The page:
Why you should eat avocados every day
Avocados are truly one of nature's little miracle foods that you should eat several times a week. These little green gems can do so much to keep you feeling great from head to toe - they're just too good to pass up. Below are a few arguments why you should get to know them better and eat them more often:
Avocados don't make you fat
The heyday of food fatphobia is over. If you're still avoiding avocados because you still believe in the 1980s misconception that avocados make you fat, you're barking up the wrong tree. You're also missing out on an excellent source of monounsaturated fat - the good fat also found in olive oil, which promotes heart health.
What's more, those good fat and fiber-rich avocados can also curb hunger. Studies indicate that meals with avocado increase feelings of fullness longer than meals without avocado. So consider adding a few avocado slices to your daily diet to tame hunger between meals.
An avocado is a creamy, delicious, nutrient-dense bomb
As with many superfoods, it's what's inside that counts, and avocados are a goldmine of nutrients. What's in them? In addition to "good" monounsaturated fats, avocados contain a wealth of health-promoting nutrients that help your body thrive. Beneath the robust green shell are over 14 minerals; complete protein with all 18 essential amino acids; soluble fiber to trap and remove excess cholesterol from the body; phytosterols; polyphenols; carotenoids; omega-3 fatty acids; vitamins B complex, C, E and K, to name a few.
They do amazing things for your long-term health
OK, so avocados are packed with nutrients, but what does it all mean in practice? It means a belly that feels fuller longer; a brain that is well supplied with the nutrients it needs to function optimally now and in the future; and a body that gets the nutrition it needs to protect itself from heart disease, diabetes, cancer, degenerative eye disease and brain disease.
In addition, all those nutrients, good fats and fiber in avocados can help naturally lower LDL and raise good HDL cholesterol, regulate blood sugar and curb inflammation throughout the body and brain. With benefits like these, it's easy to see why it's called a superfood.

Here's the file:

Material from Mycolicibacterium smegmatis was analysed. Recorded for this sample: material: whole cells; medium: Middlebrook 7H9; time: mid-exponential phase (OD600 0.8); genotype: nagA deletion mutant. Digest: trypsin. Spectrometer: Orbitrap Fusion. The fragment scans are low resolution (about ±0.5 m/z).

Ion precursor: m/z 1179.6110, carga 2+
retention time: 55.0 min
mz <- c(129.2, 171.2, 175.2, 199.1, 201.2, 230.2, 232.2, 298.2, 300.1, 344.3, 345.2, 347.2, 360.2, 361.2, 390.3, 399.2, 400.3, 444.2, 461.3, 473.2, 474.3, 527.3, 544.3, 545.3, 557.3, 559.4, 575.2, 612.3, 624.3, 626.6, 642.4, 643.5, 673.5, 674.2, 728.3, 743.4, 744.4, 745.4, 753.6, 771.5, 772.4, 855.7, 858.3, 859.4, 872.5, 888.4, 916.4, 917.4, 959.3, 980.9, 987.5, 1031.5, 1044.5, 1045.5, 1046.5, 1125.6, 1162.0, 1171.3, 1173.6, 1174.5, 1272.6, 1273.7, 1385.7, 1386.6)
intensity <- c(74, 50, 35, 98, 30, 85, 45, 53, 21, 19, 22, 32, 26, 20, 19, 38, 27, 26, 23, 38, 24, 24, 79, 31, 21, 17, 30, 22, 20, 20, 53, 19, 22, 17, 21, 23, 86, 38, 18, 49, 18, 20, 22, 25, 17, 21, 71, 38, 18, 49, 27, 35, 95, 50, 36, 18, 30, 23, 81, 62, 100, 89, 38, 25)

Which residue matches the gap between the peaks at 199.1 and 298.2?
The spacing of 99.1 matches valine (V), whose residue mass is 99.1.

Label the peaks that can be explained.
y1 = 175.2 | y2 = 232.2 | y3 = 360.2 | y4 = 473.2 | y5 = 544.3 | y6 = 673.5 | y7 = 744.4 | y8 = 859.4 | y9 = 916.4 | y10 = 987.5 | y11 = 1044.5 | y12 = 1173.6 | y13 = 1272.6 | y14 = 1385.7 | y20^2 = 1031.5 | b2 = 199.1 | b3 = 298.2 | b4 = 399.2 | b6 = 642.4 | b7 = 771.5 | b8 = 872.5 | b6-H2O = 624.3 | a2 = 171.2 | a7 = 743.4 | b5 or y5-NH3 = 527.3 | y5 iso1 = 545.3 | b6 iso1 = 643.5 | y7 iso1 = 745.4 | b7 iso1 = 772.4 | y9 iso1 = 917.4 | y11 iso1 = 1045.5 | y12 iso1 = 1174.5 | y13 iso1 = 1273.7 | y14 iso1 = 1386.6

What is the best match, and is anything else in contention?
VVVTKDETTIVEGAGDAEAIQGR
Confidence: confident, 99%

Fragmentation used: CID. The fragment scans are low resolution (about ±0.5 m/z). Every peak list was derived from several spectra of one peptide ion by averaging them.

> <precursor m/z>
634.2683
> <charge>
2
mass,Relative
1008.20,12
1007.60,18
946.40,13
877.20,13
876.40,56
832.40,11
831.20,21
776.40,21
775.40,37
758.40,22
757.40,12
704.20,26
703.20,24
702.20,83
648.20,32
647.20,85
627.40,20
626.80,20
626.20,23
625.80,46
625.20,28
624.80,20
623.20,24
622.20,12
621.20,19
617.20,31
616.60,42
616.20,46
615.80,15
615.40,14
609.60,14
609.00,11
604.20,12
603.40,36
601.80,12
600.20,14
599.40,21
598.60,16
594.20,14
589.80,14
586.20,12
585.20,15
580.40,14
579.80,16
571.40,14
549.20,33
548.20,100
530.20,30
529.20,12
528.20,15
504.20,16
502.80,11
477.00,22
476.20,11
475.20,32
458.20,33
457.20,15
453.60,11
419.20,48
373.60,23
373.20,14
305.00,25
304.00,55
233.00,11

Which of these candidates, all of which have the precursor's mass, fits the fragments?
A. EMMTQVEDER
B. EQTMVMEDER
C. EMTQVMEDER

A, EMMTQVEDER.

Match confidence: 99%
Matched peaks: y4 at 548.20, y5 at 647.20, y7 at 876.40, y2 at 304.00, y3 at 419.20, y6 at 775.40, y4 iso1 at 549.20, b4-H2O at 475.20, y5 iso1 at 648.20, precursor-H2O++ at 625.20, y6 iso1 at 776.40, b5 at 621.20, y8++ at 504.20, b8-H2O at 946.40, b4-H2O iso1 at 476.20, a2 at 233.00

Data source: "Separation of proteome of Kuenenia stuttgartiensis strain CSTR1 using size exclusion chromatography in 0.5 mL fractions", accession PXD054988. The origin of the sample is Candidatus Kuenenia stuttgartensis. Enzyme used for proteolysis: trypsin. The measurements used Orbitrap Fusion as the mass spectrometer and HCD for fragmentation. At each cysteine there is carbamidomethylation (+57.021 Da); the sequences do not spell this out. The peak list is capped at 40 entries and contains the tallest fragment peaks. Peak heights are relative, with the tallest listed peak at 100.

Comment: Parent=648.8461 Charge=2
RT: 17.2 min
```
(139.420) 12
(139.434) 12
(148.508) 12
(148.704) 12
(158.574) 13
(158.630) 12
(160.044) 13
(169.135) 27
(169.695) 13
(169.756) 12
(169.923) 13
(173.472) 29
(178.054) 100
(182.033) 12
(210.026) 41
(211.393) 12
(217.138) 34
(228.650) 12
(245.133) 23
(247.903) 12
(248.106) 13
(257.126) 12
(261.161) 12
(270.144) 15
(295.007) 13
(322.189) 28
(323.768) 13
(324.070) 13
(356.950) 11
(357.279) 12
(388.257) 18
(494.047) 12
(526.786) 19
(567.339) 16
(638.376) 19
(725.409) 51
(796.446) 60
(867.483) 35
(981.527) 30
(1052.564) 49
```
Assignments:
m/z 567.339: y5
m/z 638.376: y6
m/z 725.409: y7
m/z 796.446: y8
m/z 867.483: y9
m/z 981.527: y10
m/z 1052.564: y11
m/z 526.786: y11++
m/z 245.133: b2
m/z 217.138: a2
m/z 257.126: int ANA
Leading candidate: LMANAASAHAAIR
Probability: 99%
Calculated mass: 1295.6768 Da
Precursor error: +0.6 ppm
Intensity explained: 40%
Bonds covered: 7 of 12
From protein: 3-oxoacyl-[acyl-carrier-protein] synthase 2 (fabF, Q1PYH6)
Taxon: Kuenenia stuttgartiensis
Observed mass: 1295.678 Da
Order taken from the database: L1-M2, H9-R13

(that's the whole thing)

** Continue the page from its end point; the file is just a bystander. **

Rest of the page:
Avocados combine well with other foods
With their distinct fresh, green flavor and creamy (dairy-free!) texture, avocados pair well with many other foods on your plate. What's really noteworthy, however, is that research suggests avocados may help with the absorption of carotenoids, the compounds found in orange and red fruits and vegetables that may protect against cancer. So while they may seem a bit indulgent, avocados could prove to be a lifesaver. Here are few ways to get involved:
- Add a quarter of an avocado to your morning shake.
- Enjoy an avocado as a semi-nutritious side dish with your morning eggs instead of potatoes or toast.
- Spread a few avocado slices on toasted paleo bread for a quick pre-workout or lunchtime snack.
- Add half an avocado to your lunch salad to keep you full until dinner.
- Add it to quinoa, beans or wild rice for a delicious mix.
- Top soups with chunks of avocado to add fiber and increase the nutrients in your bowl.
- Blend with lemon juice, water, vinegar, spices and cream to make a nutritious, creamy salad dressing, or mix in a little more liquid and drizzle the zesty sauce over chicken and fish dishes.
- Slice burgers, egg dishes, chicken or fish dishes or mash them into guacamole.
- Combine your own super-nutritious homemade baby food by combining avocados with fruits and veggies to give little ones a healthy start.
The ripening process of an avocado can be influenced
It can sometimes be difficult to have an avocado on hand that is ripe for dinner, so a little advance planning is necessary. Avocado lovers recommend buying a few firm avocados at a time and then strategically staggering the ripening process so that the avocados are ripe when you need them - and not all ripe at the same moment.
For example, to speed up the ripening process, one suggestion is to put one or two avocados in a brown paper bag at a time, along with an apple or banana. Over the course of 2 to 3 days, the brown wrapped fruit will release gases that will aid in the ripening process. Remove the ripe and ready-to-eat avocado, replace it with a firm, unripe avocado, reseal the bag and repeat the process!
Always consult your healthcare provider to ensure that the information displayed on this page applies to your personal circumstances.